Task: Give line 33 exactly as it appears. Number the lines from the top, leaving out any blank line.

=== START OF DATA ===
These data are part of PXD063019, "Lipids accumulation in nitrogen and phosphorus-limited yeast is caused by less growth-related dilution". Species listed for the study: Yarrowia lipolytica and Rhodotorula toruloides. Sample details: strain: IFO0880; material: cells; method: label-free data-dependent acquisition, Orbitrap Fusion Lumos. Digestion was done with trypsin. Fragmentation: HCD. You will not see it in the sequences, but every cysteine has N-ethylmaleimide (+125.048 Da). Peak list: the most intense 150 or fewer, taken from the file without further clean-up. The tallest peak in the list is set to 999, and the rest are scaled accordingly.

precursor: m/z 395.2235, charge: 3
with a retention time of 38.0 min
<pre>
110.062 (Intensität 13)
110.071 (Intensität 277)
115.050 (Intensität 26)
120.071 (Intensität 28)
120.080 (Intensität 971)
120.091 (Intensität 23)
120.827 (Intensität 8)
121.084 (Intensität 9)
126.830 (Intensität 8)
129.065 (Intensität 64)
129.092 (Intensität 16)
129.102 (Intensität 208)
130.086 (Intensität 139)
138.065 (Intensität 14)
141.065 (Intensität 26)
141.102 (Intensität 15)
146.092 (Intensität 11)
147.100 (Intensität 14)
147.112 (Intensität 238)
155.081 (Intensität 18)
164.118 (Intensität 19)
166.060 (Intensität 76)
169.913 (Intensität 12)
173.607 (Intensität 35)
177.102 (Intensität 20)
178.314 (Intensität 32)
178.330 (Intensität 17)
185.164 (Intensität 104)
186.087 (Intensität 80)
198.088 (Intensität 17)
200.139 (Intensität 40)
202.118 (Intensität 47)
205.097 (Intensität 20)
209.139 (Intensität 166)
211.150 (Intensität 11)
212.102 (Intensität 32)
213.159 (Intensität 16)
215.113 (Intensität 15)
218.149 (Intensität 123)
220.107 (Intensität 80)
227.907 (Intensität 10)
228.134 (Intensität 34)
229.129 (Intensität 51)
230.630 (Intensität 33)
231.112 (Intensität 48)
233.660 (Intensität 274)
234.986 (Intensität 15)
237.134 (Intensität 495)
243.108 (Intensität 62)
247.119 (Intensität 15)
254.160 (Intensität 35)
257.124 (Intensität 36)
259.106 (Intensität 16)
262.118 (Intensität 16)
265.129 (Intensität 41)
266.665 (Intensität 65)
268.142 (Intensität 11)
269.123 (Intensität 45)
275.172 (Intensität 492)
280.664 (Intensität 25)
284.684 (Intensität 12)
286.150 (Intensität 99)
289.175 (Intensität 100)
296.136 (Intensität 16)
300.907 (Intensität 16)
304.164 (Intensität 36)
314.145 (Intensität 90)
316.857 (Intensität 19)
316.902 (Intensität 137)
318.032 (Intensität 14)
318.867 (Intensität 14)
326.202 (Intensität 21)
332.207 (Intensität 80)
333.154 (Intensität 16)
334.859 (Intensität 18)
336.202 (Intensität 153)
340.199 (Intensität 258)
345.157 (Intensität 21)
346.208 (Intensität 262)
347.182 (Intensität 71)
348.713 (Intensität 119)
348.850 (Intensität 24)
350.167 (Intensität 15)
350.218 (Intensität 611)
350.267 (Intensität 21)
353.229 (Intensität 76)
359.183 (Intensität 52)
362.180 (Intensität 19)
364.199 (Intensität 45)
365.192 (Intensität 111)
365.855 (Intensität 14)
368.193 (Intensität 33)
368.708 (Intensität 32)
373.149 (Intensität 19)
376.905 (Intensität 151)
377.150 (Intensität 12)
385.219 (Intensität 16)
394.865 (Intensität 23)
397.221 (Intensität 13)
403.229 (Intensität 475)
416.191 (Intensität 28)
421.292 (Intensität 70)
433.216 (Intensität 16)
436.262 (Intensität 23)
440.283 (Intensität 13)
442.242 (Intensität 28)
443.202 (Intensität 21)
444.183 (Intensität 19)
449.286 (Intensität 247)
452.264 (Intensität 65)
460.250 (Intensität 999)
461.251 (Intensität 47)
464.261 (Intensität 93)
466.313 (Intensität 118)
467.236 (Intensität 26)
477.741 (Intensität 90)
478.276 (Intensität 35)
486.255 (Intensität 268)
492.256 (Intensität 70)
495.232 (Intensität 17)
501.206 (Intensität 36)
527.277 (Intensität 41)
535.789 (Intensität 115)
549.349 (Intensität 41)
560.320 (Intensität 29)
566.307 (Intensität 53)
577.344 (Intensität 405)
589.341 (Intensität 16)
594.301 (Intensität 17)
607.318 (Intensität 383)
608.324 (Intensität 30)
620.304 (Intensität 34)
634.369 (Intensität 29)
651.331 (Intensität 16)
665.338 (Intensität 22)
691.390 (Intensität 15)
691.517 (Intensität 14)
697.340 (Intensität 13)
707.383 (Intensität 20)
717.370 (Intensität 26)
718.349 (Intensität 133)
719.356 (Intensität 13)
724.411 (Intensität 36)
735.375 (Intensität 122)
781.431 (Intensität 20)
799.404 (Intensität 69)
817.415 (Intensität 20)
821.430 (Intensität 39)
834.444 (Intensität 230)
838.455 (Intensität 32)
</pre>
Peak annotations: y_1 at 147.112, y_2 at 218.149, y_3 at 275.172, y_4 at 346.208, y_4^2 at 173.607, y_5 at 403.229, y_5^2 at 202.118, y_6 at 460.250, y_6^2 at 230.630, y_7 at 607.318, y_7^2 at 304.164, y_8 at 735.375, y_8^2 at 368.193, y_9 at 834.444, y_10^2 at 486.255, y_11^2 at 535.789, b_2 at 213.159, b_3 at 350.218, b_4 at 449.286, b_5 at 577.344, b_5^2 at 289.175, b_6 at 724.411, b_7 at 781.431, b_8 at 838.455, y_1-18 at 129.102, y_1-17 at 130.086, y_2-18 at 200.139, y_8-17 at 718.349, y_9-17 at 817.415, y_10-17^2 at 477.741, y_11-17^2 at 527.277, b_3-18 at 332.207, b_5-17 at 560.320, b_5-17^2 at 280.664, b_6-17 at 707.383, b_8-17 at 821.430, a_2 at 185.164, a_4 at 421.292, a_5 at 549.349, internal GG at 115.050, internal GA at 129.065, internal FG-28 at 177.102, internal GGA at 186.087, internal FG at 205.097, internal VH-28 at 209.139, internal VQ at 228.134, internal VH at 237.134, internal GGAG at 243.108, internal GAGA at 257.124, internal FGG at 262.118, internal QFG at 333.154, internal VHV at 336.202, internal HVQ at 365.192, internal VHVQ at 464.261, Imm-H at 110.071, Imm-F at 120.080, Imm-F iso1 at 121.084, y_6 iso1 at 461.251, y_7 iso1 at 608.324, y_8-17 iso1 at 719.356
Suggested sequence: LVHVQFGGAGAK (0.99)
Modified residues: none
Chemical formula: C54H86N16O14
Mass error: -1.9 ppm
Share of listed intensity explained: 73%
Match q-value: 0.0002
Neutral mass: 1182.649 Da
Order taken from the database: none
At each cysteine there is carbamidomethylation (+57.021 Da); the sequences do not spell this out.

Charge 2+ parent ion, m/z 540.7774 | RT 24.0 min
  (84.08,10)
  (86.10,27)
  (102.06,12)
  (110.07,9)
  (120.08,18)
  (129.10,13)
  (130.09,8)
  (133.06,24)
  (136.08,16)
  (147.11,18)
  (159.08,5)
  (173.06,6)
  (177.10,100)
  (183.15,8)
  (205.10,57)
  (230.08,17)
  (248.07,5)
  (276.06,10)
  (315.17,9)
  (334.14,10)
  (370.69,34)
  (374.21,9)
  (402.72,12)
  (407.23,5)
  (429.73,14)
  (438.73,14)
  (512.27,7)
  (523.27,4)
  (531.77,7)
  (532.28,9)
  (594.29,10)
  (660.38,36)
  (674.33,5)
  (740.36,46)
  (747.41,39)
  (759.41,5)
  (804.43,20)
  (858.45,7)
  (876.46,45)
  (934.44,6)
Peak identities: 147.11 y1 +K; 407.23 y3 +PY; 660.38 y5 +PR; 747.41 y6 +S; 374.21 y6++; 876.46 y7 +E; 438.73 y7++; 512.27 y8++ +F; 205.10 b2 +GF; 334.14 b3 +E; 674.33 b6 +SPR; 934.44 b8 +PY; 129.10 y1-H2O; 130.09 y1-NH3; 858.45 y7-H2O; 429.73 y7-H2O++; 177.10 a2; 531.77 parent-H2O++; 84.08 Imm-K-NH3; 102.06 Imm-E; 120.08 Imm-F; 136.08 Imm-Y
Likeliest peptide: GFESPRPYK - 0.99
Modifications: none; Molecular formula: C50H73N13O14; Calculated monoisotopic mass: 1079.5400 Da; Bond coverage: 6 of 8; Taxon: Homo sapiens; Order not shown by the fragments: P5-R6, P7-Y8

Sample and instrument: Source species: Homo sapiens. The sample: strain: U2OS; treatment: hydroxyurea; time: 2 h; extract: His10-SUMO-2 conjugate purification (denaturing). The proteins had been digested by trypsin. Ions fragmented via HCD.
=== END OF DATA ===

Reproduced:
186.087 (Intensität 80)